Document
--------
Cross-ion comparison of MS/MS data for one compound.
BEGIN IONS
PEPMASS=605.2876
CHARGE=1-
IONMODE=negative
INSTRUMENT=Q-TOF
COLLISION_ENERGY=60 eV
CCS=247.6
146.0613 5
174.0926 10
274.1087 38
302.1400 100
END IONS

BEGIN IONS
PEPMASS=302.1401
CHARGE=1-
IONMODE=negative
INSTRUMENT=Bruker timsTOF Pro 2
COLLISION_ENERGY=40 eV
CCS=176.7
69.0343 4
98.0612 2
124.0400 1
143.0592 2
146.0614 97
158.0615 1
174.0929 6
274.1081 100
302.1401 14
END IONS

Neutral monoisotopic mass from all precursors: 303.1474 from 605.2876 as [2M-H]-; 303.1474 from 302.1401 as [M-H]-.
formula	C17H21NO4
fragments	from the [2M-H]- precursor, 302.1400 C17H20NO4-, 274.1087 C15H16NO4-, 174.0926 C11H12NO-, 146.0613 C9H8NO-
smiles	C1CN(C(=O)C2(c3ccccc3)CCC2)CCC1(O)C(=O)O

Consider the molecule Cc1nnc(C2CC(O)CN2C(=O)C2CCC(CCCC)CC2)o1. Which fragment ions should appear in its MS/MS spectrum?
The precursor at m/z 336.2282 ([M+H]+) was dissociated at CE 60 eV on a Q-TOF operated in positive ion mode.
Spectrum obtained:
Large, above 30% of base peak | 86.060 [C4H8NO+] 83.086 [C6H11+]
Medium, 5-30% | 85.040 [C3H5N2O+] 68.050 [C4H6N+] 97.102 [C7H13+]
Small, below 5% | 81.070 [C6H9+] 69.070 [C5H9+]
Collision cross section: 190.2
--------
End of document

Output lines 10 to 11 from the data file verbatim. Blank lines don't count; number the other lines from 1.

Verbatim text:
174.0926 10
274.1087 38